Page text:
How to Conduct a First Band Meeting

You’re starting from scratch. You have an instrument, friends who also have instruments, a place to make a lot of noise, and a dream… now what? You all want to make good music. You all have opinions. You all want the same number of people who entered the band room to leave the band room alive. Here’s some things I’ve found helpful to establish at a first band practice:

Influences – this is the cornerstone of any band, and can let you know pretty quickly if there’s any sort of compatibility… as weird/corny as it sounds, think of a first band practice like a first date: you’re trying to find out if there’s anything in common and if it’s worth continuing. If one person is dead set on prog rock and another is hell bent on death metal, you can either form a prog-death metal band or, more likely scenario, those two people should be in different bands.

If you find a few common influences, it’s a great starting point. While you should never go out and say “I want this band to sound exactly like (insert artist)”, it helps establish the overall vibe you’ll work toward by saying you like the sound of (artist) or (artist), then over time find a way to make it your own.

It should also be mentioned here that you don’t need to start writing on day one. Sometimes starting off with a cover song or two lets you see how you work together, and will also serve to establish that foundation. You can look back and say yeah, we learned that song as a full band (go team!), and kind of builds morale early (this is something I wish I had known many many bands ago – if you push writing too quickly, the band falls pretty quickly too)

Collaborating styles – you want to get an idea early on of how each member functions and how to best work with that, changing their styles as little as possible… if possible. For example, some guitar players are very good with just jamming out and coming up with riffs on the fly and kind of wing it. Others usually need to take an idea home, go over the details solo, and come back to practice with a finely tuned riff.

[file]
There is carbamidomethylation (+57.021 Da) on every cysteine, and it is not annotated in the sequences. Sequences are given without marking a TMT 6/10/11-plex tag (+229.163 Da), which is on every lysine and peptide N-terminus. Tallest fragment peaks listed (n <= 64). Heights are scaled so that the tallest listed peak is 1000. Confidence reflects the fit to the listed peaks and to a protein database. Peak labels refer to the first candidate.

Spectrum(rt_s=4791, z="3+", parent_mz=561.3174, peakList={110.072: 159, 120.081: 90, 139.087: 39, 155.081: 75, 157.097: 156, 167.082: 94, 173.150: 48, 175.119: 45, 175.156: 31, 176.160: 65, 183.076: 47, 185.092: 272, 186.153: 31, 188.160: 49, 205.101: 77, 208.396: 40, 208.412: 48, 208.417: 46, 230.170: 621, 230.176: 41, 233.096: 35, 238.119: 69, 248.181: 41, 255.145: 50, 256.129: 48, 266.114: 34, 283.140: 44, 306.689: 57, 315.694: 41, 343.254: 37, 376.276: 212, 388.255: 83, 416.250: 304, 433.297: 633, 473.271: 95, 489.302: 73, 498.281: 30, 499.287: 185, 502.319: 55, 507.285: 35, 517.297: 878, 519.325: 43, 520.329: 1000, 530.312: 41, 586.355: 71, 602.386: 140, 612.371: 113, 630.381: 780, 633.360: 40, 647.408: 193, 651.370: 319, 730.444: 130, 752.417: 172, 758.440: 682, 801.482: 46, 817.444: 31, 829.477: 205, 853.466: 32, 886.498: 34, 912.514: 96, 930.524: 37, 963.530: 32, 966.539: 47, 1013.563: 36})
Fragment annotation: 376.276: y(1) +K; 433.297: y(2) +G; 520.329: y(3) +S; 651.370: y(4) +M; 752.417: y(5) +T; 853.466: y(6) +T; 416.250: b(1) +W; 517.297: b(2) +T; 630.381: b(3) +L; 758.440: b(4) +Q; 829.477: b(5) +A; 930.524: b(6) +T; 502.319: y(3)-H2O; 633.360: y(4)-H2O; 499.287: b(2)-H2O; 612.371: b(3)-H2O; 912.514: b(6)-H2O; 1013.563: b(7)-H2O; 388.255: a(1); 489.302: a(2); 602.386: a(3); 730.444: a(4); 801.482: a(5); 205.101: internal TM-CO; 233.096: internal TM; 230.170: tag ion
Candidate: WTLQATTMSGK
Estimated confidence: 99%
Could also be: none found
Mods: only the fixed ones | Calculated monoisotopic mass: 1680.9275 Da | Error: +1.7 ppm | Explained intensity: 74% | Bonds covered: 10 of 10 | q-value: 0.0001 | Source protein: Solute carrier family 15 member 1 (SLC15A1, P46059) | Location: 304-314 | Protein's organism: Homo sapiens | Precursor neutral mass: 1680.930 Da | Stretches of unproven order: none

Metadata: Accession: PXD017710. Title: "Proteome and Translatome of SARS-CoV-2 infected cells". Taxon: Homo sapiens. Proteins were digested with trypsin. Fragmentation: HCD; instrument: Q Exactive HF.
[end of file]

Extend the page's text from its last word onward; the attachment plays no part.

These should be handled in very different ways: if you have a guitar player who is a riff machine, invest in a crappy boombox or something with recording capability, put it in the room, hit record, and let him go to town. You can always go back over the tape at a later time to see what was good and what wasn’t. I’ve worked with a guitar player who forgot more good riffs than I had ever written, and we found this the best way to deal with that. Conversely if someone is of the second type, don’t expect them to come up with gold on the spot. In all likelihood you’ll just waste practice time and also make them uncomfortable.

Remember: it’s only when you let each member collaborate in their own style and NOTHING comes out of it that you should start to be concerned.

Expectations from each person – it doesn’t hurt to lay the ground rules early on. If someone in the band is constantly below your expectations then, well, it’s kind of your fault for not making them known. Establish the basics:

-how many practice days a week will you aim for?

-Which days can everyone meet?

-Do any members have fluctuating work schedules?

-How will you stay in contact with each other? (side note: always a good idea to make a sheet with everyone’s cell and email addresses, and make sure each person has a copy)

-How many days in advance should a member try to let everyone know if they can’t make a practice? (with the obvious emergency situations not factoring in here… one time we had a drummer who was running an hour late for his audition, only to get a call from him and look out our practice space window to see that he had wrecked about a half mile away. He was fine, and obviously the punctuality thing wasn’t a factor in this situation)

Expectations from the band as a whole – this is one that often goes ignored, and acts as a ticking timebomb for band implosions. Some members of the band may want to quit their day jobs, tour the world, and sell a million albums. Others may see this as a creative outlet and just a fun hobby. And some may just want chicks.

It’s important to get this out of the way early on, and figure out what each member wants to do with this thing you’re collectively creating, because the conversation gets much harder down the road. Imagine if you were on the verge of signing a record deal only to find out half the band never had any intentions of going on tour… see the dilemma?

Member Roles: Finally, figure out the roles of each member (but this is also something you can kind of ease into). For example, some members might be better at handling the finances, some better at booking shows and interacting with other bands, some better at writing the foundations for a song, etc.

… and there is always someone who needs to be kind of the band a-hole, and make sure things are staying on track. If no one else is stepping up after a few practices and your band’s kind of wandering aimlessly, well then buddy, it may just need to be you. It’s not so bad. If you’re wondering if I’ve ever been in that situation, I’ll answer that with a question: how do you think I was able to write this so easily?

Rock on.



Source by Craig A Anderson